One of the most helpful tools that I use is a weekly to-do list. I start every week by writing out all of the tasks, small and large, that I want to accomplish throughout the week. I assign the big or pressing tasks to different days and disperse the small tasks to the different days based on my availability. I start everyday by working on the big tasks outlined on my to-do list. Once I finish the big tasks, I move to the smaller tasks for those days. I constantly update the list with new tasks throughout the week, but I honor the big tasks and the days that I assigned them to.
Another strategy I use is called “quiet hours.” Almost everyone who works for Eye to Eye has ADHD and learning disabilities, so the Eye to Eye office can be an exciting and distracting place to work. I set aside 3 hours of time a day as quiet hours for my team. During this time nobody in the office talks to each other unless it is scheduled. This uninterrupted work time is when I tackle most of the big items on my to-do list for the day.
What tips or advice would you give to fellow female professionals with ADHD?
I would recommend that fellow female professionals with ADHD think about how they learn and work best and reflect on their strengths and challenges. In doing this, they can create accommodations that will enable them to be more successful in their work environments. I know that I get distracted easily, and that I work better in the mornings. I purposely wear noise cancelling headphones and face away from doors and windows when I am doing work. I also put my “quiet hours” earlier in the day.
Another suggestion I have is to openly communicate with colleagues about work styles. Find ways to work with colleagues that enable everyone to be successful. It takes me a little time to get into my work groove, so I ask my colleagues to email or gchat me requests or thoughts so I can respond to them in a way that does not disrupt my work flow.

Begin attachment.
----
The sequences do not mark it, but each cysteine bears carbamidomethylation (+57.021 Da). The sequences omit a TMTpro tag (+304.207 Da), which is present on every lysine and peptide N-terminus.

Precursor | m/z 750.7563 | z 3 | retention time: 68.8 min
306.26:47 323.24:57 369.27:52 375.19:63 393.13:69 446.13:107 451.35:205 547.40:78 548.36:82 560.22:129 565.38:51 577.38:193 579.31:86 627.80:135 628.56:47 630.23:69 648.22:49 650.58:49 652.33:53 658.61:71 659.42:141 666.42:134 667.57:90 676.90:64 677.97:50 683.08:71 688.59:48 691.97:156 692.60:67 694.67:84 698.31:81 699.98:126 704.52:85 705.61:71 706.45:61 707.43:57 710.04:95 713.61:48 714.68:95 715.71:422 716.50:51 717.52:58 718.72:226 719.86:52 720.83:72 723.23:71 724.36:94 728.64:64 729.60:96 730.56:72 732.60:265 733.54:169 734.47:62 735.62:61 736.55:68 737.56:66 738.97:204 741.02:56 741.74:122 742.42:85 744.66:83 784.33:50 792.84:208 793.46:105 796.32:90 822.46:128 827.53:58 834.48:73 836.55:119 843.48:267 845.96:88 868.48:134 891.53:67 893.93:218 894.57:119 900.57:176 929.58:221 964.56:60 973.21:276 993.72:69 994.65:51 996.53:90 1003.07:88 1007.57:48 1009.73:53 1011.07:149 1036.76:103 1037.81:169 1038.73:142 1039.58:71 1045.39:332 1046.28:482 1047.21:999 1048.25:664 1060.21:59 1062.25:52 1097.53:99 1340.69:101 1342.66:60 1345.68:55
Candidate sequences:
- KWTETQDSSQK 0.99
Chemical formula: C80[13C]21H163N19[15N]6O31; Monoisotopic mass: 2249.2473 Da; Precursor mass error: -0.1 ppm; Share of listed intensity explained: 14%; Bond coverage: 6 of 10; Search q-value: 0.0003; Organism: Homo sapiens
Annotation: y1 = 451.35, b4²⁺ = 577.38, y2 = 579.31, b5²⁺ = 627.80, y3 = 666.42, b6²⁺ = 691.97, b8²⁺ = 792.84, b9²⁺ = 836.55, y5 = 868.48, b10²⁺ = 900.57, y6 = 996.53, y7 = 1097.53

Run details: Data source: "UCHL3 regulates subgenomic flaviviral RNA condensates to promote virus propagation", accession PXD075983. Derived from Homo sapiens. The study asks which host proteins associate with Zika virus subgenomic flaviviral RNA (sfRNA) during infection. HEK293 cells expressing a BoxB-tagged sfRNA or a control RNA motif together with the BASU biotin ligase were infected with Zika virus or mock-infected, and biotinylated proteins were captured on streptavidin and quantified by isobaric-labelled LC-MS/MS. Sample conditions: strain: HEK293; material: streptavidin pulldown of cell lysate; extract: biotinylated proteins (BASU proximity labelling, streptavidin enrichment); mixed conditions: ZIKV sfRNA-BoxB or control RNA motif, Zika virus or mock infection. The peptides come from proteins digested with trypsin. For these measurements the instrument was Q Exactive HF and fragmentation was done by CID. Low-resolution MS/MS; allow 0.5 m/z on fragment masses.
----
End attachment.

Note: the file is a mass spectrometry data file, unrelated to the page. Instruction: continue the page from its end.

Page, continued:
As a young student, I constantly compared myself to my classmates. It takes me a longer than other people to organize my thoughts, so I regularly struggled to finish tests, especially essay tests. Most of the essay tests I handed in were missing conclusion paragraphs. I would spend the rest of the day feeling disappointed that my essay did not have the conclusion paragraph, instead of feeling proud of the other 5 well developed paragraphs I did submit.
I would encourage female professionals with ADHD to celebrate their accomplishments and try not to over-focus on challenges or mishaps.
What are your superpowers or greatest strengths?
My brain works really fast, and I think about things differently from other people. Because of this, I am great at problem-solving. I can quickly come up with multiple ways around a problem that are different from suggestions or attempts made by others.
Another one of my strengths is my ability to connect with others. I have a lot of energy, and I love learning new things. Every time interaction I have with a new person, is an opportunity for me to learn something. I value what people say, and I make an effort to ask questions and listen the answers. I am weirdly good at remembering names and facts about people, so the second time I see someone I usually reference something we talked about during our first meeting.
My superpower is my hearing, and it stems from my surplus of attention. I can be engaged in one conversation, but also know what is happening in another conversation that is happening simultaneously. I used to find this unbelievably frustrating and distracting, because it was hard to be really focused on the conversation I was involved in. Now, I love it! I can read a room really well, I usually know what’s going on with my friends and colleagues without asking, and I think I would make a great spy!
Eye to Eye is a national mentoring movement that pairs kids with LD and ADHD with similarly labeled college and high school students. Mentors and mentees work together on art projects that are designed to promote metacognition, self-advocacy skills, community and self-esteem. Learn more here.